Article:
Paul Fulcher
Jul 26, 2018 rated it liked it
Shelves: net-galley, 2018
One of several disappointments in this year's Man Booker list was the lack of any non UK/Irish and North American voices, a lack that is increasingly becoming a feature of the prize in recent years. One obvious omission was this book, the latest novel by Mohammed Hanif, who was previously longlisted for his debut novel, A Case of Exploding Mangoes, in the deliberately more diverse list chosen by the 2008 jury. Interestingly though the 2008 panel had to call in the novel as it wasn't submitted by ...more
Roman Clodia
Sep 11, 2018 rated it it was amazing
We are not here to save our national honour, we are not here to save our national anything [...] There can be no victory if I don't take my firstborn home. My son's safety is my victory. That's my entire war plan. That's my ideology. That's my tactics. That's my strategy.

If we crossed Catch-22 with Frankenstein in Baghdad, threw in some Salman Rushdie stylistics and maybe a soupcon of Home Fire, with a smattering of The Girl in Green over the top would Red Birds be the result?

I see other
Alice Lippart
May 05, 2019 rated it it was ok
Shelves: read-in-2019
Not my cup of tea.
Jun 26, 2018 rated it liked it
Shelves: netgalley
This book, with it's flashes of brilliance and thorough weirdness is hard for me to rate. It is the kind of book that Booker judges love. Clever, ridiculously funny in parts while it's utter grimness makes it not amusing in the slightest. There is no doubt that the author is a master of metaphor and the writing is engaging, particularly in the beginning and end but I found myself having to re-read parts to figure out whose voice I was reading.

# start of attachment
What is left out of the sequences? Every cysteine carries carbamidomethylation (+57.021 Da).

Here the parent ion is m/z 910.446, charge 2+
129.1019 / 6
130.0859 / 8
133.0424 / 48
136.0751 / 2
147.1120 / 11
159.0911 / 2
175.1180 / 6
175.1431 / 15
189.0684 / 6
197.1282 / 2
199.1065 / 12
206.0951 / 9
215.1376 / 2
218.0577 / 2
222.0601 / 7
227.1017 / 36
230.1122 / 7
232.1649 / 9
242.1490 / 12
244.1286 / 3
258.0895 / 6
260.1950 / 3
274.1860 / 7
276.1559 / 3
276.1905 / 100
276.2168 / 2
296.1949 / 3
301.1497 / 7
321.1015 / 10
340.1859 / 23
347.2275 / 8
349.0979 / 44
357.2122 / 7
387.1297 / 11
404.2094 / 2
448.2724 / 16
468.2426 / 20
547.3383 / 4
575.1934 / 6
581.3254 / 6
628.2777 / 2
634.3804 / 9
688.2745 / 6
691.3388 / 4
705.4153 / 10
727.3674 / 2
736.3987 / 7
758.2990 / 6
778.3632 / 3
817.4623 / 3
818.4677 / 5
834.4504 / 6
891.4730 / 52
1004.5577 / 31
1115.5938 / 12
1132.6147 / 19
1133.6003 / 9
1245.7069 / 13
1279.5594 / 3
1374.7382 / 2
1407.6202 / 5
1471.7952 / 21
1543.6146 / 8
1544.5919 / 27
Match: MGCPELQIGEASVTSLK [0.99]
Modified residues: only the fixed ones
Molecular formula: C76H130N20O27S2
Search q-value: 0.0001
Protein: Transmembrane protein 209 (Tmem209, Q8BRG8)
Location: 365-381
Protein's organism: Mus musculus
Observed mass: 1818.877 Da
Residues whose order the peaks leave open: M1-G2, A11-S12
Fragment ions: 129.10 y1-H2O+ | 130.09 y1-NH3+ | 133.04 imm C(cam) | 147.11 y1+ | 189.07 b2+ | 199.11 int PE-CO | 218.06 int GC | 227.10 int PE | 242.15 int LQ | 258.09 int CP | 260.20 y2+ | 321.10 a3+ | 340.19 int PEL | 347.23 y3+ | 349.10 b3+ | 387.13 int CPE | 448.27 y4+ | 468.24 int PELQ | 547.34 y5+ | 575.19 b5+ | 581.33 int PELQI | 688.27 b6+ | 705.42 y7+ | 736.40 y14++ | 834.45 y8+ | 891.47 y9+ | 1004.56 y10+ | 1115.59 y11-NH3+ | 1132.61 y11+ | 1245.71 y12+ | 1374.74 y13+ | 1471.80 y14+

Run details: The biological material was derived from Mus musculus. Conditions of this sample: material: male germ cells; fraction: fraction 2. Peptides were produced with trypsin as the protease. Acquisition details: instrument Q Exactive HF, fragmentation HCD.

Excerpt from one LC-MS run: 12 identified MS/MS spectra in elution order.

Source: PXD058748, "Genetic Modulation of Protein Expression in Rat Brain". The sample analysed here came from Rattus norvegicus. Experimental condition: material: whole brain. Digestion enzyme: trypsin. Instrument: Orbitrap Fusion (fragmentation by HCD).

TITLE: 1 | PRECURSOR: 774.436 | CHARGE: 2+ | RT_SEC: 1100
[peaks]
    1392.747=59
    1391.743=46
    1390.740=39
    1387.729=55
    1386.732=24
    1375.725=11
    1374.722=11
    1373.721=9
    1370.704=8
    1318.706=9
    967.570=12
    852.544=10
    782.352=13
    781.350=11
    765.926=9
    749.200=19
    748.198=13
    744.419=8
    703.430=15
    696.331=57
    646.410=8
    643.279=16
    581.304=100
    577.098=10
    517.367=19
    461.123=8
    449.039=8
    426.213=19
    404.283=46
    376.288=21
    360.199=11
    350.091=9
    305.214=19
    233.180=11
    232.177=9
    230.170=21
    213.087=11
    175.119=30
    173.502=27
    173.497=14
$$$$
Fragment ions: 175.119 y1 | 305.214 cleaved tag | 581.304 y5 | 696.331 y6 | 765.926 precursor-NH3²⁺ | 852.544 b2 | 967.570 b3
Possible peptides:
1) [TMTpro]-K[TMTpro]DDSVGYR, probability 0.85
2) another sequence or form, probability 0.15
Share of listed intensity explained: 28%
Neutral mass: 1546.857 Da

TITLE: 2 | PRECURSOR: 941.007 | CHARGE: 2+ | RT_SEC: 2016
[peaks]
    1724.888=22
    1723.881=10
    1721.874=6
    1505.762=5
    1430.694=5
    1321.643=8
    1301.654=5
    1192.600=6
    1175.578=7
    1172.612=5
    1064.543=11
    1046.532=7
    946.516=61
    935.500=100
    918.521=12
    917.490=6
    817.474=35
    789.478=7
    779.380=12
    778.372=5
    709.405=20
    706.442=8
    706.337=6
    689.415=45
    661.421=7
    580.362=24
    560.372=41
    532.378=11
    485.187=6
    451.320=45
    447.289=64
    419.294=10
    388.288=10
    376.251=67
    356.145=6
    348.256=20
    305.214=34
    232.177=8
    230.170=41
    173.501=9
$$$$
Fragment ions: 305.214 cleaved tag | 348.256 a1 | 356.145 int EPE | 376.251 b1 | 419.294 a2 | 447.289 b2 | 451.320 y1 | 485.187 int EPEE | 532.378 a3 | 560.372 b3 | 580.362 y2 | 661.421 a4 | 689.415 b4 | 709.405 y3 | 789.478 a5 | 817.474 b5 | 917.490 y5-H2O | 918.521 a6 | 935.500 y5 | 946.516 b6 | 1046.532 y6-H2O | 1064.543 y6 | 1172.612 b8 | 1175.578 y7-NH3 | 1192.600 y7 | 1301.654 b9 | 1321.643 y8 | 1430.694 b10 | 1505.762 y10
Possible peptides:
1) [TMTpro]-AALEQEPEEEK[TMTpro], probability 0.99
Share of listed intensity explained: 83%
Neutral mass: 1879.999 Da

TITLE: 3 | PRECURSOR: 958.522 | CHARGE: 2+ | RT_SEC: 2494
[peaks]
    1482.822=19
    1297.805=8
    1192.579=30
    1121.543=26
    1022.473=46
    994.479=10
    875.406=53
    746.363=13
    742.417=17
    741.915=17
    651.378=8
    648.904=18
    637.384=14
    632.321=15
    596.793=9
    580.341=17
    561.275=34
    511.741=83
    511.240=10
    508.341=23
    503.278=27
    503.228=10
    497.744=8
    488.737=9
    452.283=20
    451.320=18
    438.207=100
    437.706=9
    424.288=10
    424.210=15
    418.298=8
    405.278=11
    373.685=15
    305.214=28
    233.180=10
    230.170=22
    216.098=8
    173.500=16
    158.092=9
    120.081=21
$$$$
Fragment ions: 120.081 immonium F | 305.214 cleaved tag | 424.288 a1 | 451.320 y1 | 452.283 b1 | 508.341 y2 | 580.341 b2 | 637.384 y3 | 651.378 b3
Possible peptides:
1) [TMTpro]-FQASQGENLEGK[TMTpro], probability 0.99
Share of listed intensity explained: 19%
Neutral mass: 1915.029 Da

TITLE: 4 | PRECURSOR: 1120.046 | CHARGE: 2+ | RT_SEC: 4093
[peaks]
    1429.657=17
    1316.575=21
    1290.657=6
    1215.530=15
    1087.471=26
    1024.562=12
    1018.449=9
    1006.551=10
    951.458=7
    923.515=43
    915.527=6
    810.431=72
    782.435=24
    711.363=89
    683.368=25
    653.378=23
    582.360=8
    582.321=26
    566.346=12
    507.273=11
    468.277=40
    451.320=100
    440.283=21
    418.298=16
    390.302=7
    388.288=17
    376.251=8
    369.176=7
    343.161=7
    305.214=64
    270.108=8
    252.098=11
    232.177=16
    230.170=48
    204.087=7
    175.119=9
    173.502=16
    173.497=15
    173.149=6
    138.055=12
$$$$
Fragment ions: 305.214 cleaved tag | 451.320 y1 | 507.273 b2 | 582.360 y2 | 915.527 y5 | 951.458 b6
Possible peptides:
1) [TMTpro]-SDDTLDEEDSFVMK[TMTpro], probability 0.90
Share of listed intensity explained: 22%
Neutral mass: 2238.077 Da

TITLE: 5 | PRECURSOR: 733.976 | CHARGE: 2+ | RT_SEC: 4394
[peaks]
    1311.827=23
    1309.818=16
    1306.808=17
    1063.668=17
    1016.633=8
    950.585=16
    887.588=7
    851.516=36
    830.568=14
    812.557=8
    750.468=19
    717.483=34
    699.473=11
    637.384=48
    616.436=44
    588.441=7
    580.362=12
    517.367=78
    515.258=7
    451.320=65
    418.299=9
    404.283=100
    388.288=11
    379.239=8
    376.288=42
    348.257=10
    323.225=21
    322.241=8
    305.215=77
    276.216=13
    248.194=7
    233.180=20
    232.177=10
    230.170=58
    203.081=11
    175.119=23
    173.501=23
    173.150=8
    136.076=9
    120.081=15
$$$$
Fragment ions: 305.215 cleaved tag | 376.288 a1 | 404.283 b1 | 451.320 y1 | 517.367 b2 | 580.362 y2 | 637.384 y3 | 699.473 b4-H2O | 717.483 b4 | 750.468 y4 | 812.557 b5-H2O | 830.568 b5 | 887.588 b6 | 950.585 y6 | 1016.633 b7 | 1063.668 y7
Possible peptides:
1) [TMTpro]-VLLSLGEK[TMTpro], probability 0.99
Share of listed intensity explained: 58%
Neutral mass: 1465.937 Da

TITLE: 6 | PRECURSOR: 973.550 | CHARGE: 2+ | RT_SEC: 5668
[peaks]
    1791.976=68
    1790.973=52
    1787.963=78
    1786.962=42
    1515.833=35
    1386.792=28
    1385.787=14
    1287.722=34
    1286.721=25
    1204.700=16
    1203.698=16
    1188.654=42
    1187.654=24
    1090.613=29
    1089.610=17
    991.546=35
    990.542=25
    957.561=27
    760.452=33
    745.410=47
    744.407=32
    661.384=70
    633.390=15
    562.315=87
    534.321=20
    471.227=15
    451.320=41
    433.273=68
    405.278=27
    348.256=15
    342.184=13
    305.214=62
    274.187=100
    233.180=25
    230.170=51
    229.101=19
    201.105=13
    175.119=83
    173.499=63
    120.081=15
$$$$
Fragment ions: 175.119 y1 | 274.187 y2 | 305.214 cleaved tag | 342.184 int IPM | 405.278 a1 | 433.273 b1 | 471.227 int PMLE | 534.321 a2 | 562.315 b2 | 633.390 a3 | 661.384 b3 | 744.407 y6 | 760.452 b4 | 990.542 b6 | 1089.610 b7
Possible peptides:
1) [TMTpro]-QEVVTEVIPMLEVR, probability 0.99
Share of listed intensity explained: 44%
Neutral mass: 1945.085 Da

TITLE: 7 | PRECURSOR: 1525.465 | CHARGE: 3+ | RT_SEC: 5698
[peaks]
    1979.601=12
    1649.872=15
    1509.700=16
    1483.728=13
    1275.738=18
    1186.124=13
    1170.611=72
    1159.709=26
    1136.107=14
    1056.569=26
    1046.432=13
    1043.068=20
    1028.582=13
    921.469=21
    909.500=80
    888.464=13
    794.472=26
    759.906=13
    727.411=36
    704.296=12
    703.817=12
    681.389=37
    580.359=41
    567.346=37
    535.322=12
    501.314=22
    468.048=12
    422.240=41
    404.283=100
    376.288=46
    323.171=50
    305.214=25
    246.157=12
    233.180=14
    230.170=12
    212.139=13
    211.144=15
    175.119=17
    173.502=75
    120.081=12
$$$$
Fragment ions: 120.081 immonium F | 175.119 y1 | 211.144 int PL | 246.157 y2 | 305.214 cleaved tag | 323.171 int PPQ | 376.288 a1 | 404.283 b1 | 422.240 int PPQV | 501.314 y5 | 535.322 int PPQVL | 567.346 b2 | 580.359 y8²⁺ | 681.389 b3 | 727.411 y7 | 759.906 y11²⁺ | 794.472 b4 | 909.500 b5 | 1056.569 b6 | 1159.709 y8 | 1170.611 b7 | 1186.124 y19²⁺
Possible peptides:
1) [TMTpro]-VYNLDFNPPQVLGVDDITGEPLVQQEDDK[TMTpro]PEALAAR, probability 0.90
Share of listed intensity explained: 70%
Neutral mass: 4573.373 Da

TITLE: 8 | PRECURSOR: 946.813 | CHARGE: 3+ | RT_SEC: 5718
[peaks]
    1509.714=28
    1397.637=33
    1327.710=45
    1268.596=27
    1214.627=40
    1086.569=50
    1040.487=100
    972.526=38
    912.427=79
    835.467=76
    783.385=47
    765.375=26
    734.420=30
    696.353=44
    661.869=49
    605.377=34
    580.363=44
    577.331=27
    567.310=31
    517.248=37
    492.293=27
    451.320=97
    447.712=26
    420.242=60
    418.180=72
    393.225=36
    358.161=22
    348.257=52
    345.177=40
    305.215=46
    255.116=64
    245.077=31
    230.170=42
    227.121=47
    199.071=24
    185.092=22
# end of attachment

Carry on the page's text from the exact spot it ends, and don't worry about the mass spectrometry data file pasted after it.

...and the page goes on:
Ellie is a pilot whose plane has come down in the
Surabhi Chatrapathy
Nov 11, 2018 rated it really liked it
Shelves: fiction
The irony of war for peace or even democracy has struck this world over and over again. The hypocrisy of countries such as America, UK, Russia and France when it comes to wars and conflict in Palestine, Afghanistan, Iraq, Syria, Yemen, Latin American countries and African countries is crystal clear to those who are the recieving end of it and those who are witnessing it. But unfortunately it is openly ignored by a large percentage of the population in the countries mentioned above. That is ...more
Will Ansbacher
A surrealist tale seen through the eyes of three characters: US airman Ellie, who crash-lands in the desert, a 15-year-old teenager Momo living in a bombed-out refugee camp, and his dog Mutt. It has some very droll passages as Hanif cleverly intersperses the story of how Ellie is brought into Momos family compound with the cognitive dissonance of two uncomprehending cultures.

Momo sees himself as a businessman (his source material is a Fortune 500 article about the importance of a businesss
This was a weird tale of a pilot who ejects into the desert and after eight days of wandering in a desert is (mostly) rescued by a dog called Mutt and a 15 yo go-getter from the local refugee camp. It is a nameless country, the camp is located next to an abandoned hangar left by the US, there is a USAID worker researching for the sake of researching, lost sons taken by the US, metaphors on metaphors, ghosts, a dog that is smarter than the humans, a father once employed by the US who faithfully ...more
Nov 13, 2018 rated it it was ok
Published in Newsline Magazine in December 2018

When it comes to literary styles, satire and surrealism seem best-suited to match the illogicality of war and its aftermath, as the works of Kurt Vonnegut and Joseph Heller can attest to. The inherent absurdity of war is perhaps even more heightened today, with global modern warfares reliance on remote-controlled drone technology which has transformed the relationship between soldiers and civilians into aerial bombers and dots on a grainy screen.
Dec 18, 2019 rated it liked it